I am currently trying to compress a directory by using the tar command, however for some reason it doesn't seem to work properly.

I've used this command before on a VPS, so I have experience with using it. I'm trying to transfer files over from my old machine to a new one, yet when I go to compress it, it says this:

tar: Removing leading `/' from member names

The command executed is: tar -czf hub-backup-11-07-17.tar.gz {DIRECTORY} Obviously with {DIRECTORY} replaced with my target file.

Once I've executed the command, the cursor just sits still like in the image, not moving. I've tried leaving it like this until the window times out, but the file is always corrupted. I tried adding -P to the end of the command too. All that did was remove the tar: Removing leading '/' from member names message, but other than that it did the same thing.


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    That means tar is busy creating your archive. Use the -v switch if you want it to be more verbose. The message tar: Removing leading '/' from member names is not an error, tar just removes full paths, probably so it can properly unpack. – Centimane Jul 11 '17 at 11:13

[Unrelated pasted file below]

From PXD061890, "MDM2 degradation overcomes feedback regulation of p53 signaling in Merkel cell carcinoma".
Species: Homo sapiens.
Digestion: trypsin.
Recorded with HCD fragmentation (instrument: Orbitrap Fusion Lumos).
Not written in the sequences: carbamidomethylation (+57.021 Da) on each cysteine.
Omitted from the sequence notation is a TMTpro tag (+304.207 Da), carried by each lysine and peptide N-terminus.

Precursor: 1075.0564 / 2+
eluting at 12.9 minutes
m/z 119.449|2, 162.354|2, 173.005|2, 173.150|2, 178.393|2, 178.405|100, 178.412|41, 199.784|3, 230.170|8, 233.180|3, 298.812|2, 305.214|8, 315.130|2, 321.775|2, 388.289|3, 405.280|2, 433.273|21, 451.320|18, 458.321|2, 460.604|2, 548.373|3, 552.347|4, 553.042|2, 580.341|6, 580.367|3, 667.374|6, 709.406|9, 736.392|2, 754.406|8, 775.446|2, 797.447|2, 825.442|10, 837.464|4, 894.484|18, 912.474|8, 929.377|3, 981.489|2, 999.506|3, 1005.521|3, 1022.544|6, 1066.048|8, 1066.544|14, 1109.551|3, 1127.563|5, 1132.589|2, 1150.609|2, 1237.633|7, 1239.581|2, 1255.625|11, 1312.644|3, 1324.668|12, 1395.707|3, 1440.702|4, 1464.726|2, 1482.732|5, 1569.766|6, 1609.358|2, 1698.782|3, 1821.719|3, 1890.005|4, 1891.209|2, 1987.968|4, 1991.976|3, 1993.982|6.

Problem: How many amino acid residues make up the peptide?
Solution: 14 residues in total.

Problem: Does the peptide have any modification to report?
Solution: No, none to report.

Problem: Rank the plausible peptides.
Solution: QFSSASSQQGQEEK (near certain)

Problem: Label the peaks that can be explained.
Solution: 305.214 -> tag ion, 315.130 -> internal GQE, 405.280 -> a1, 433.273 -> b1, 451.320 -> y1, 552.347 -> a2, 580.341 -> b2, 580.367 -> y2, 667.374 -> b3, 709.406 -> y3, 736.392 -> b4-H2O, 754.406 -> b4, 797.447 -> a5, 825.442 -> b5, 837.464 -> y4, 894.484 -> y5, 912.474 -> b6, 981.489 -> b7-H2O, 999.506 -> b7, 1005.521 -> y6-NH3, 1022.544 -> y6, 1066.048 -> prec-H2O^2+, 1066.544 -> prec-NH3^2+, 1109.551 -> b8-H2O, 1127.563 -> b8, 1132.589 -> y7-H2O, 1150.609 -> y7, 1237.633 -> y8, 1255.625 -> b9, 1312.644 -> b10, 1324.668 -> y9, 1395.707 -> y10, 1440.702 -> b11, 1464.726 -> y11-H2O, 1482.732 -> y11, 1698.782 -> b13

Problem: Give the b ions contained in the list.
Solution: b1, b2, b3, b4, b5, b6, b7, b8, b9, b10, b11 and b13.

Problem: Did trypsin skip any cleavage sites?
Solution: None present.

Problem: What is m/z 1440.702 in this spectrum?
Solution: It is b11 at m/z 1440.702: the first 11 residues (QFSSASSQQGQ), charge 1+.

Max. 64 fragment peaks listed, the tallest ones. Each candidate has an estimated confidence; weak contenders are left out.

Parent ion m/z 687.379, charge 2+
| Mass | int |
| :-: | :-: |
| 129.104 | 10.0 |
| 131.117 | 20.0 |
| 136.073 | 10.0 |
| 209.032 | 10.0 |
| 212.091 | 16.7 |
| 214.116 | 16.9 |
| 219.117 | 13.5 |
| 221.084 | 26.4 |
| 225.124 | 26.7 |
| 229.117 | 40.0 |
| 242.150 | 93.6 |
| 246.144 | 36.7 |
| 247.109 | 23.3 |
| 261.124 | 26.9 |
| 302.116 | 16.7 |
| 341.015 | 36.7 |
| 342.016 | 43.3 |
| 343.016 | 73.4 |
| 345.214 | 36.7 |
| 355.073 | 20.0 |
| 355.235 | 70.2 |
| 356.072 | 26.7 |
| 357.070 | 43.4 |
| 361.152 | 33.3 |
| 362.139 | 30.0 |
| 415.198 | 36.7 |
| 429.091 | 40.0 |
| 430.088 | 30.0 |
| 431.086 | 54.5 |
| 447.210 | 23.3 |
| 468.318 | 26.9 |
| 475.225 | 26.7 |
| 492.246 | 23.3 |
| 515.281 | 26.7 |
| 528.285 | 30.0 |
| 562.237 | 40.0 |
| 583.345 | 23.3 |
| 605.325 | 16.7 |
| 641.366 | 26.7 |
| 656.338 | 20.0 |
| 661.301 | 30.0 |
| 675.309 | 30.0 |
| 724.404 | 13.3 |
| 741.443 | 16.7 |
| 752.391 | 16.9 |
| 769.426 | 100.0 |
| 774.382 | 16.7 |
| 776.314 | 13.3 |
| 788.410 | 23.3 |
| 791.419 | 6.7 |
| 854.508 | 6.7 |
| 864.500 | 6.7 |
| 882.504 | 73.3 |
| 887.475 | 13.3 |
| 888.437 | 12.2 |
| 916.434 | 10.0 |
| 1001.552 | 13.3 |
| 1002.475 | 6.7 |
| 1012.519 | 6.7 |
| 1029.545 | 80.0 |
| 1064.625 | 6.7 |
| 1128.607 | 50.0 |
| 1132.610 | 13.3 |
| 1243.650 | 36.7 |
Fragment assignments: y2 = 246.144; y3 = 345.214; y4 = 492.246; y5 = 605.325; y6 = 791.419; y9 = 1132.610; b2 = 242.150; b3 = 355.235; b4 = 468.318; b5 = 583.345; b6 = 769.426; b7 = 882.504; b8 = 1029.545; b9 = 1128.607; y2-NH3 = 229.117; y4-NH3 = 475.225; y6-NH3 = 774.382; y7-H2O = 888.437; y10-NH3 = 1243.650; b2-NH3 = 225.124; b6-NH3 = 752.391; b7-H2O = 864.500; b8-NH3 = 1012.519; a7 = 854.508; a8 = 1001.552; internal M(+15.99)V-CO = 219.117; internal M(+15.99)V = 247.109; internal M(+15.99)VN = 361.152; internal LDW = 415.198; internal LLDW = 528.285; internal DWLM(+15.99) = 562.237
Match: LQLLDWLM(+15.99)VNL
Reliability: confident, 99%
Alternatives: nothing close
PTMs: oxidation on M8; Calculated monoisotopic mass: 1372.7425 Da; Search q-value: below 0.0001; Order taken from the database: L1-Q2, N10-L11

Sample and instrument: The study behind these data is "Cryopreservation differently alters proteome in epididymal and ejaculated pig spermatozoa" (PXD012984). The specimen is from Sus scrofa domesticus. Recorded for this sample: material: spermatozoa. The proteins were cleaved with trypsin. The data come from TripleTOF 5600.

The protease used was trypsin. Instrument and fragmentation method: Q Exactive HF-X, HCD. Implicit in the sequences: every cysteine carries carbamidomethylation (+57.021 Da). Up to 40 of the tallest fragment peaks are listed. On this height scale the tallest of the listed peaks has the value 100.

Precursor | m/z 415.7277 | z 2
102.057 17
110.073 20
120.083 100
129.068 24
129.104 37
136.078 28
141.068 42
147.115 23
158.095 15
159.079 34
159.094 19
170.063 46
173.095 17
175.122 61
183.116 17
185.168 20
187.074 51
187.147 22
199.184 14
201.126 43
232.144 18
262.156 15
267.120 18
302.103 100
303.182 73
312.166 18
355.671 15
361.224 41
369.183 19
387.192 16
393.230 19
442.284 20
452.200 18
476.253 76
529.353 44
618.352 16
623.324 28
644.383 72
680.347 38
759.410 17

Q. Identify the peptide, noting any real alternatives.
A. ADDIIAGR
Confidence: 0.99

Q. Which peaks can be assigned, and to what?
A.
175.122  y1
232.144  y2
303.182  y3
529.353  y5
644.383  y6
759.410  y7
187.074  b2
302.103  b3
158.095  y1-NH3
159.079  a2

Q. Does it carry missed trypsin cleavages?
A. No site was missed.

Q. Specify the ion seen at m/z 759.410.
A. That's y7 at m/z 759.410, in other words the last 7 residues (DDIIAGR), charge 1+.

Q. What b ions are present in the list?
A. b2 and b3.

Add -v switch to see what tar is doing. If you have a lot of files tar seems to hang, because it's set in quiet mode by default. Also if your SSH session expires during tar try to use nohup command:

nohup tar -czvf hub-backup-11-07-17.tar.gz {DIRECTORY}

If you trying to transfer files, why are you not using rsync?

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  • That's what I was going to do last time I had to do something like this, but the sysadmin said against it, and that I should compress the files and reupload them on the new VPS. Is rsync much faster for that kind of thing then? – Jev4n5 Jul 11 '17 at 11:12
  • So I looked up rsync, and what I found said "It can copy locally, to/from another host over any remote shell". I'm trying to copy from 1 VPS to another VPS, so would rsync still work for this? – Jev4n5 Jul 11 '17 at 11:15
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    You can use -z with rsync to compress data on the fly. – Sourav Jul 11 '17 at 11:16
  • Yes, of course. Rsync is simpler to use: you don't have to tar files on one machine, copy it, and untar on other machine. If you want to do it just once you can also use scp: scp -r $files_to_move $remote_user@$remote_ip:$remotepath. Maybe your sysadmin worries about network performance ? – mrc02_kr Jul 11 '17 at 11:19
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    Thank you very much :) I'm using that command you put and it seems to be working well so far! – Jev4n5 Jul 11 '17 at 11:27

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